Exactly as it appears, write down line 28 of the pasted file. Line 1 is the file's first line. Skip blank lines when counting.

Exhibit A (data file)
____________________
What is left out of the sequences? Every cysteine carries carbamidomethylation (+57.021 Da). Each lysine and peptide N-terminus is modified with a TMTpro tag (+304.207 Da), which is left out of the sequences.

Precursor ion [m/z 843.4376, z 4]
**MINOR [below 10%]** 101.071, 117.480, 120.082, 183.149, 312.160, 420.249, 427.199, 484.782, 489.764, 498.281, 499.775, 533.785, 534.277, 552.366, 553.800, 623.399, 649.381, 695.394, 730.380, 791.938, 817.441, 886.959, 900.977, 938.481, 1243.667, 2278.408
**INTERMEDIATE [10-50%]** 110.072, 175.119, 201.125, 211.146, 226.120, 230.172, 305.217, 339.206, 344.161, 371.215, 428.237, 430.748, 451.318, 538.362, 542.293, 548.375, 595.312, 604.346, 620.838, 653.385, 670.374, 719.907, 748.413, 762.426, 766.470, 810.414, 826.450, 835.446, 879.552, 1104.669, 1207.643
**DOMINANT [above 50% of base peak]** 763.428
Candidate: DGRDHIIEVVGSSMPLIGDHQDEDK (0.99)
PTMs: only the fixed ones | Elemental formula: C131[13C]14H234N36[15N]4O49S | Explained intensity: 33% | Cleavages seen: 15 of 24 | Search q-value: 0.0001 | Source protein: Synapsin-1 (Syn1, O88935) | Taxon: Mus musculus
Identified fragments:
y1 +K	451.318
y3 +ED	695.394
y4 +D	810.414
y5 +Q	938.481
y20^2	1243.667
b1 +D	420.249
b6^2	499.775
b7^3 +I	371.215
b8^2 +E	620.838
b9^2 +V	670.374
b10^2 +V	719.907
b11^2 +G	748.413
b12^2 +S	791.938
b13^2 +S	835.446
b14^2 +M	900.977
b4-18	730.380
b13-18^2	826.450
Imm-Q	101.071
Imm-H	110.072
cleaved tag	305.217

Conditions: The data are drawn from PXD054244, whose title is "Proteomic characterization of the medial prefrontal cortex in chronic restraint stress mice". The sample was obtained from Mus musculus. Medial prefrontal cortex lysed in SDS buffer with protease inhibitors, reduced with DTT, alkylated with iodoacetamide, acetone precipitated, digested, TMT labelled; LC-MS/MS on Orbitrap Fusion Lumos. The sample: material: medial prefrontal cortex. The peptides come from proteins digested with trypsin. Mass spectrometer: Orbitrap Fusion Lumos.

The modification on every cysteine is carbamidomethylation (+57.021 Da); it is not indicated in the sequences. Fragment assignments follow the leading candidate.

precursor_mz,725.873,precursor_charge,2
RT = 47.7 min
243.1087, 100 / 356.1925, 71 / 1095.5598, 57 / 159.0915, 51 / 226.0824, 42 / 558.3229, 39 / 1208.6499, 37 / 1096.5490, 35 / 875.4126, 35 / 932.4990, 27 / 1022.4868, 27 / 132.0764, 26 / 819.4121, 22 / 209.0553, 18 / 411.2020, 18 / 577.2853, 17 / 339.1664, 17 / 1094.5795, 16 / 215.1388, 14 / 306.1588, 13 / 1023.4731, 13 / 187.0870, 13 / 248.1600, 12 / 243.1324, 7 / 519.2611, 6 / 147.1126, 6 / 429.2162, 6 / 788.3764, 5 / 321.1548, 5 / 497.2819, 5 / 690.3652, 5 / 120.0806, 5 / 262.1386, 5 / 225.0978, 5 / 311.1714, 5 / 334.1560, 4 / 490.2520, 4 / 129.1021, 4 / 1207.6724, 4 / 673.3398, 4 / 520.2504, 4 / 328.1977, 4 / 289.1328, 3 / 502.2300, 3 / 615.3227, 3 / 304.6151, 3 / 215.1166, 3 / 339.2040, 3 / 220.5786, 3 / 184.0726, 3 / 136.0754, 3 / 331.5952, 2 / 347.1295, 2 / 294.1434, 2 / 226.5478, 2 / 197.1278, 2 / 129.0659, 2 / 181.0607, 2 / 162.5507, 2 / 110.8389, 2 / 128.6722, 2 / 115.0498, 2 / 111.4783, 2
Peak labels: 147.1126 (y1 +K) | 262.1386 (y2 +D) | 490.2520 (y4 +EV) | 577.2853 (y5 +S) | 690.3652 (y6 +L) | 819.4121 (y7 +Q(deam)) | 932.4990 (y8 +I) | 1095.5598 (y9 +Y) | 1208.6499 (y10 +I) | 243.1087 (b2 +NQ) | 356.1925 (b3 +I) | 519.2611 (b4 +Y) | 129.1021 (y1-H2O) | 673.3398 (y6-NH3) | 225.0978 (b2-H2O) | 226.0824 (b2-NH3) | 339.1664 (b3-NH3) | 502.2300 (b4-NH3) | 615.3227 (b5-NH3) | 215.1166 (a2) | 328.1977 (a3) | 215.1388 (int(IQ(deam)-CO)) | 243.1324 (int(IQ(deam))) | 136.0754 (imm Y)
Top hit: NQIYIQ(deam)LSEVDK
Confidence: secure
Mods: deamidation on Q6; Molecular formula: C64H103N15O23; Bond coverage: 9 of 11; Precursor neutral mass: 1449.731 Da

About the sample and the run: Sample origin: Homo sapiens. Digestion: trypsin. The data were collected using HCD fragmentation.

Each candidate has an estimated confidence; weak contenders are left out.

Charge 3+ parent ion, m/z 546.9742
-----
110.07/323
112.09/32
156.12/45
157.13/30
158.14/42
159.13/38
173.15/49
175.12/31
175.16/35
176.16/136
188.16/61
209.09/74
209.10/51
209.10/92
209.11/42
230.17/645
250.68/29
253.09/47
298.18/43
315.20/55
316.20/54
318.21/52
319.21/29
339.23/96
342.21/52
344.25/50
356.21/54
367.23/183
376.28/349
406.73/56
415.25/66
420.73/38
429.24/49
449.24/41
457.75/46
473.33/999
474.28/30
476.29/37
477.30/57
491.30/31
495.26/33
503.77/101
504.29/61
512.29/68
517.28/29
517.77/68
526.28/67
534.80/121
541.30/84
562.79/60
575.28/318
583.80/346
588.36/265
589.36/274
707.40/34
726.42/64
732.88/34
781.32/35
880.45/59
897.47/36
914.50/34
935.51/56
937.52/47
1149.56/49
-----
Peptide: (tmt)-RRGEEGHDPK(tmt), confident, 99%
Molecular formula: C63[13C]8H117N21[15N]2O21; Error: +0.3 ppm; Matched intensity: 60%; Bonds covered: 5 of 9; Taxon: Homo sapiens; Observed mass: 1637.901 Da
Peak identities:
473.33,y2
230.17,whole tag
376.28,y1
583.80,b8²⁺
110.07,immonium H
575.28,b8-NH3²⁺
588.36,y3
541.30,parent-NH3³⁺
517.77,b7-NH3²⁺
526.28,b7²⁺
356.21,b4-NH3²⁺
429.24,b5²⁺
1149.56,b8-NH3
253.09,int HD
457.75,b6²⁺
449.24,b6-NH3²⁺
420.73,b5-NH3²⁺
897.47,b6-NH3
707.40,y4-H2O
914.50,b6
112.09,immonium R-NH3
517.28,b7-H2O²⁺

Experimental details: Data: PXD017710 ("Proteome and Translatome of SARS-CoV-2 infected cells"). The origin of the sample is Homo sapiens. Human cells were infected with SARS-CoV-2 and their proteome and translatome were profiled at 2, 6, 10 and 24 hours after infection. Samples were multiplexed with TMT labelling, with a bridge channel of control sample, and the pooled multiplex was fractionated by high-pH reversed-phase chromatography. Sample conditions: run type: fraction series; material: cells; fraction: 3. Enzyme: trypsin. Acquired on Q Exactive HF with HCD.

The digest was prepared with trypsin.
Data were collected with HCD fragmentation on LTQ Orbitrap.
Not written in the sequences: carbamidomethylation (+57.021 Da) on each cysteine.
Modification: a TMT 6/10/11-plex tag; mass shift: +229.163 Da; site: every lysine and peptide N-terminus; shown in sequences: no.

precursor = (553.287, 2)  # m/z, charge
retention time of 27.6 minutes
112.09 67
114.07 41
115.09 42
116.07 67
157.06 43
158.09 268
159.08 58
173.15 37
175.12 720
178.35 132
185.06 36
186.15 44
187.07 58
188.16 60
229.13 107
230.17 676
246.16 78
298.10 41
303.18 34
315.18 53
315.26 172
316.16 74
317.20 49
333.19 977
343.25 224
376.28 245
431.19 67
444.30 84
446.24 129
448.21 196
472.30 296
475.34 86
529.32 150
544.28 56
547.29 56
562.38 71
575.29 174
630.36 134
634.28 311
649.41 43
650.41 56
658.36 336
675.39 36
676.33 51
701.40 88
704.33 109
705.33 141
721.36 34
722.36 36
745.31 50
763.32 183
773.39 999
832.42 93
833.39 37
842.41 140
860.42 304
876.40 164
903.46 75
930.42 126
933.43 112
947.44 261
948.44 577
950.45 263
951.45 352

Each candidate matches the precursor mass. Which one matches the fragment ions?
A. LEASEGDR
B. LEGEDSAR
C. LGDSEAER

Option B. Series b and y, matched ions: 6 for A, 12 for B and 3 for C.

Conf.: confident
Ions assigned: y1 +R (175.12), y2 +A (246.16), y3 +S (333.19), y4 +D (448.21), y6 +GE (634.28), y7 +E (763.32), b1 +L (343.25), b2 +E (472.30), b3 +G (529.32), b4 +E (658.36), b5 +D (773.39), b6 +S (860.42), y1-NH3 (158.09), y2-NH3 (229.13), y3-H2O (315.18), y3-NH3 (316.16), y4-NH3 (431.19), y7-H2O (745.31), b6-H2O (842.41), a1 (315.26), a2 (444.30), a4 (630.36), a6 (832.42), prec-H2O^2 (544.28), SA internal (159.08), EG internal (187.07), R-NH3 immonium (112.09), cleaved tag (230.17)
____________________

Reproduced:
cleaved tag	305.217